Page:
U.S. Labor Department investigates Texas police over unpaid overtime
Police union says lawsuit likely to come
By Philip Jankowski
AUSTIN, Texas — The U.S. Labor Department has opened an investigation into the Austin Police Department over unpaid overtime, which the police union says will likely to lead to a lawsuit.
Documents obtained by the American-Statesman showed that the investigation and potential lawsuit is in regards to Austin police officers' practice of showing up early to work in order to be ready for when their shifts officially start.
The Labor Department confirmed its Wage and Hour Division is looking into complaints against the Police Department but would comment no further.
City Manager Marc Ott notified Austin City Council members in a memo Wednesday that the Labor Department had contacted the city's law department about concerns over work performed by some police officers prior to the start of their patrol shifts.
Ott's memo was issued just hours after Austin Police Association President Kenneth Casaday sent out an urgent news bulletin to union members notifying them that a lawsuit was in the works.
"To protect officer's (sic) interests, a lawsuit will be likely," Casaday wrote. "Officers will need to decide if they would like to sign on to this lawsuit or not."
When contacted by the Statesman, Casaday said union lawyers had advised him not to discuss the issue. He said the union will hold meetings over the next month to gather officers' input and allow their attorneys to explain options, Casaday said.
"We're just looking into all possibilities and, until I talk to our members, I can't say anything," Casaday said.
The bulletin said that any suit would be filed with the intention of settling out of court. Lawsuits over police overtime have resulted in settlements in a range of several hundred thousands of dollars to the millions. In 2014, the city of Norfolk, Va., settled with its police officers for $3.2 million.
The Austin police union has met with the city's labor relations office at least once in the past over concerns with overtime pay, according to a city statement.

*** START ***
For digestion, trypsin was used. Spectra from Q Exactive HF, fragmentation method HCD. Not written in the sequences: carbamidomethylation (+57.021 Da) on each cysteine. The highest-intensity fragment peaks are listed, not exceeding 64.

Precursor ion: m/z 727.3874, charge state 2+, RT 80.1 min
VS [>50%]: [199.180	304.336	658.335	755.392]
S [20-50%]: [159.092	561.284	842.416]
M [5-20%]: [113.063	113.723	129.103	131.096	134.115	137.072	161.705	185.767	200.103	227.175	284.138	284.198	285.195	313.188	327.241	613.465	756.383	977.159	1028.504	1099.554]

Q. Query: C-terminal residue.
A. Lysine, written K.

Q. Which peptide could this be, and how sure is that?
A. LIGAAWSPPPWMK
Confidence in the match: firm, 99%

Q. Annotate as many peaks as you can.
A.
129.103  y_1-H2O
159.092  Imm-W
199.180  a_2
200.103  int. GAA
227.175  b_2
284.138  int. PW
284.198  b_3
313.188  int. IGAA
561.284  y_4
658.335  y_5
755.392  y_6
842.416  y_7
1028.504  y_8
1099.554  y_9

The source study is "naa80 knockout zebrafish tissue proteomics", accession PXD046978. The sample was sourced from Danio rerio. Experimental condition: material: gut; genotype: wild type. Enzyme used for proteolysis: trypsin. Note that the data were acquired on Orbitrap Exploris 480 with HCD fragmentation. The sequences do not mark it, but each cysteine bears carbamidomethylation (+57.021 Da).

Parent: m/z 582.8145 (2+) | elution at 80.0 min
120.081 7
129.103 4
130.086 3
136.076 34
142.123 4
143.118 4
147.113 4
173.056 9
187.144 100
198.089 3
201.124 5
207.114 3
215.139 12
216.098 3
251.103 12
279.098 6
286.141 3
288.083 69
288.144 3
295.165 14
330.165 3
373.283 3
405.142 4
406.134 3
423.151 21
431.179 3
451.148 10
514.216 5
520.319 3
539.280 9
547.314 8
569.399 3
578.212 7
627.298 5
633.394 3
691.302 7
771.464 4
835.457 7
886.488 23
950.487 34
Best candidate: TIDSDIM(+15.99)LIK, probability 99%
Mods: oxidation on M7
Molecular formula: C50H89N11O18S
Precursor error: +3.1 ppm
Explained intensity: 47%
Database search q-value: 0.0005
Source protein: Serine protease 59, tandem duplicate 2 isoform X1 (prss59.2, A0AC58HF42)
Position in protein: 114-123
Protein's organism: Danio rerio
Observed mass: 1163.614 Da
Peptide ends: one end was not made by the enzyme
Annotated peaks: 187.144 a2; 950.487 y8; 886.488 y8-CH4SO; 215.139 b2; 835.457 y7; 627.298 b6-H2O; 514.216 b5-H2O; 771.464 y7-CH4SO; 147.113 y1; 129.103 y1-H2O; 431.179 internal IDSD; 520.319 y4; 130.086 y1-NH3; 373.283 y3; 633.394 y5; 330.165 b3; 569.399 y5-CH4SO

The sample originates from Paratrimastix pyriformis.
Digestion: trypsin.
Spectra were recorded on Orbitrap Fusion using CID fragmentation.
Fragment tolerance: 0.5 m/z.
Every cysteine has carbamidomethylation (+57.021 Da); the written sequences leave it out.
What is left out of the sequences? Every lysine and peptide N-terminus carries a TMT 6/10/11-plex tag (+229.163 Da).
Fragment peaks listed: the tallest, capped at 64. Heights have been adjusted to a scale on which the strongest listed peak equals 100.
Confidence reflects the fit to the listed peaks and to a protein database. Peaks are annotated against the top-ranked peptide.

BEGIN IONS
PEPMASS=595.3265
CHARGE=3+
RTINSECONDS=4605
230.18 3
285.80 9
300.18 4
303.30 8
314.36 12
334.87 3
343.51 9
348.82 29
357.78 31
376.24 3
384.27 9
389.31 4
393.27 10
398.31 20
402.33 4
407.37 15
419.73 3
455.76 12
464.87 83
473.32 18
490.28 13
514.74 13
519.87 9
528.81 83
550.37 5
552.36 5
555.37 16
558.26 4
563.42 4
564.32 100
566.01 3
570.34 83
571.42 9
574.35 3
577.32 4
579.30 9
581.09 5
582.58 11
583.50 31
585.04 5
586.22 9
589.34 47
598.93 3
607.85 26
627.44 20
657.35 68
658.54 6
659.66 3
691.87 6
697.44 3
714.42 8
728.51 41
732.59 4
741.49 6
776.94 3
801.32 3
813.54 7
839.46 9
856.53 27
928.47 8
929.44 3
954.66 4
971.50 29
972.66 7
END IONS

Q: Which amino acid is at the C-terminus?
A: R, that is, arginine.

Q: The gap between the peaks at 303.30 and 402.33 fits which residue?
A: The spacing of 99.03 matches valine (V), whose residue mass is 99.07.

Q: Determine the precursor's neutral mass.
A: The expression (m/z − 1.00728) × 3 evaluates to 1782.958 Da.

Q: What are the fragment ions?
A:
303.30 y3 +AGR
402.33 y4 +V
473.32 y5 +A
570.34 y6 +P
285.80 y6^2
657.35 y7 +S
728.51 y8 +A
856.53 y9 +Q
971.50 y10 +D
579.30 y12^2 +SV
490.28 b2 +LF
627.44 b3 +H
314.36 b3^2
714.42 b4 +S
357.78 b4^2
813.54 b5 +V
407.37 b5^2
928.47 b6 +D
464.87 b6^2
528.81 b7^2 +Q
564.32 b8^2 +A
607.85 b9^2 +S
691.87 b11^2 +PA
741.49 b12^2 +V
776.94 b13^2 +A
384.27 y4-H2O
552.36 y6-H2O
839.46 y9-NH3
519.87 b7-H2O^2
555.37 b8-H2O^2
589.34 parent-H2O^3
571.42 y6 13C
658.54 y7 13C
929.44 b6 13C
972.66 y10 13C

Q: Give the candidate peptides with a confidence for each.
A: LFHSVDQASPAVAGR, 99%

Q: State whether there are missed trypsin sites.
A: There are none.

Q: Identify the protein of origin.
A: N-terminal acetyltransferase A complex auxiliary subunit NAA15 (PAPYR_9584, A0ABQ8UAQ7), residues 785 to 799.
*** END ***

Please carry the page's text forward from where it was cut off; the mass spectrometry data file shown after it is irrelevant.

"We're currently reviewing the matter," a statement from the city said. "We have a good working relationship with the APA and we're optimistic we will be able to bring this to a positive resolution."
The Labor Department's investigation is looking into alleged violations of the Fair Labor Standards Act, which establishes minimum wage and overtime pay.
Former Austin police officer Jermaine Hopkins said the Labor Department's investigation stemmed from complaints he claims contributed to the Police Department firing him.
"Because the City/APD still owe me wages for work performed, and the Department of Labor is still investigating those claims, I really cannot go into detail about it," Hopkins said when reached via email Wednesday.
Most recently, action by Hopkins led a city ethics commission to sustain a complaint of an ethics violation against Police Chief Art Acevedo for not filing a financial statement on time.
The Police Department fired Hopkins in October for not following orders, according to a disciplinary memo. Hopkins has already had one previous suspension overturned and is in the process of attempting to be reinstated.
Copyright 2015 Austin American-Statesman, Texas